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    Re: Young Adult/Adolescent Book Recommendations

    Quote Originally Posted by Kevin Rector View Post
    When I was 15 my family took a motor home trip across the USA and I took Victor Hugo's Les Misérables (unabridged) with me. That was a slog. I would recommend a teenager read an abridged version as there are a ton of rabbit trails in the full version that practically indecipherable to a teenager (and many adults too). I didn't finish the unabridged version, but later that summer got an abridged version and loved it. I was absolutely captivated by Emile Bayard's cover picture of Cosette, and for years after secretly wanted to name a daughter Cosette in memory of her. The story of the bishop redeeming the thief Valjean at the beginning of the story is one of the greatest depictions of grace in all of literature. For the record I did go back as an adult and re-read the full unabridged version and found that if I were to re-read it again I would get out the abridged version.
    I had the opposite experience (as an adult) with another French classic -- The Three Musketeers. Brought it on a road trip, noticed some huge gaps in the plot, and wondered how it became a classic. At a stop in a book store, I discovered the edition there was much thicker. Even though the book I was reading boasted on the cover that it was "complete and unabridged," it was far from it. Started over and found the story much more enjoyable.

    I first read Orwell's Nineteen Eighty-Four when I was 9 in 1983. I didn't understand it much then, so I re-read it as a teen.
    I have a bookmark template I pull out annually at the library of New Year's resolutions for readers. One is to reread a book you didn't get at 19. So I reread The Great Gatsby. I think I've actually read it three times now, the first time for a college lit class. It's still on every list I see of great reads. And I still don't get it.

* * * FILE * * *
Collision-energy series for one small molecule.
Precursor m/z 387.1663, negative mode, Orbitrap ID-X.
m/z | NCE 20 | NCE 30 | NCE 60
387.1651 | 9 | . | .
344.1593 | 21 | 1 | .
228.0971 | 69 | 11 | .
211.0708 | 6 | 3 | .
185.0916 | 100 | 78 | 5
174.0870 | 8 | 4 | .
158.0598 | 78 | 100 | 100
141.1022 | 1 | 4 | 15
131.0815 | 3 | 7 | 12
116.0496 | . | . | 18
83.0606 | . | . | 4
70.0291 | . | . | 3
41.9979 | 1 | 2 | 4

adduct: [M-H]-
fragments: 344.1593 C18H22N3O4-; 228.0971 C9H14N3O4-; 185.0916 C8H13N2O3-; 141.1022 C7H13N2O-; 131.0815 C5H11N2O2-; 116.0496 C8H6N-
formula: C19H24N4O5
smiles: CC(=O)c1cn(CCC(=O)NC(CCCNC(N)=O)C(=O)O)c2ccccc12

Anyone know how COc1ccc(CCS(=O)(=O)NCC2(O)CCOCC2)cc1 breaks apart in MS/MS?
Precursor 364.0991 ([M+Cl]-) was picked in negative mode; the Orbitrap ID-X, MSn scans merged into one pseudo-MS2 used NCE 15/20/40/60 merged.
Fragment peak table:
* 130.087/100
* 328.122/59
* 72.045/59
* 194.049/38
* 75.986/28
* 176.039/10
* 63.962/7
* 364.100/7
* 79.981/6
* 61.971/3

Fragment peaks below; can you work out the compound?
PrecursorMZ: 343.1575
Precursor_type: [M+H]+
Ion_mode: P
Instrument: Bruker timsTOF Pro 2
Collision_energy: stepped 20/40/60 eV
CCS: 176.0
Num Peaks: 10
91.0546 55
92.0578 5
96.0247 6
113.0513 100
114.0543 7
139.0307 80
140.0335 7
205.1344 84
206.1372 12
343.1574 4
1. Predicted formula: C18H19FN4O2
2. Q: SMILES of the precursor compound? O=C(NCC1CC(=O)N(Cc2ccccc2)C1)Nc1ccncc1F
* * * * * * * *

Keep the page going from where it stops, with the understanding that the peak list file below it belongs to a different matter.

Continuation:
Maybe when I'm older.

    A significant contribution to salvation that is made by Jesus' crucifixion is his invitation to be courageous enough to create. And to pay the price. And to believe that the many crucifixions involved do not add up to even one resurrection. -- Matthew Fox, Original Blessing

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    Thanks Katelynn Scott - "thanks" for this post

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    Senior Member Susan Unger's Avatar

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    Re: Young Adult/Adolescent Book Recommendations

    Quote Originally Posted by Marsha Lynn View Post
    So I reread The Great Gatsby. I think I've actually read it three times now, the first time for a college lit class. It's still on every list I see of great reads. And I still don't get it.
    Now I am wondering if I missed something. I liked the book and thought it was a good, fascinating read. Kind of like a soap opera for the radio age.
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    Senior Member Marsha Lynn's Avatar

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    Re: Young Adult/Adolescent Book Recommendations

    Quote Originally Posted by Susan Unger View Post
    Now I am wondering if I missed something. I liked the book and thought it was a good, fascinating read. Kind of like a soap opera for the radio age.
    No, I don't think you're missing anything. Obviously, many, many people think it's a good, fascinating read. (That's why it makes all the lists of "must read" classics.) I'm the one who isn't perceptive enough to properly appreciate it.

    At the risk of further exposing my obtuse thinking and failure to get the point, I'll confess that A Streetcar Named Desire strikes me the same way. A bunch of shallow people do a bunch of shallow things. OK. So, why are we here again?
    A significant contribution to salvation that is made by Jesus' crucifixion is his invitation to be courageous enough to create. And to pay the price. And to believe that the many crucifixions involved do not add up to even one resurrection. -- Matthew Fox, Original Blessing

    personal blog: www.marshalyn.blogspot.com Sunday School blog: www.ocnya.blogspot.com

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    Senior Member Susan Unger's Avatar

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    Re: Young Adult/Adolescent Book Recommendations

    Quote Originally Posted by Marsha Lynn View Post
    No, I don't think you're missing anything. Obviously, many, many people think it's a good, fascinating read. (That's why it makes all the lists of "must read" classics.) I'm the one who isn't perceptive enough to properly appreciate it.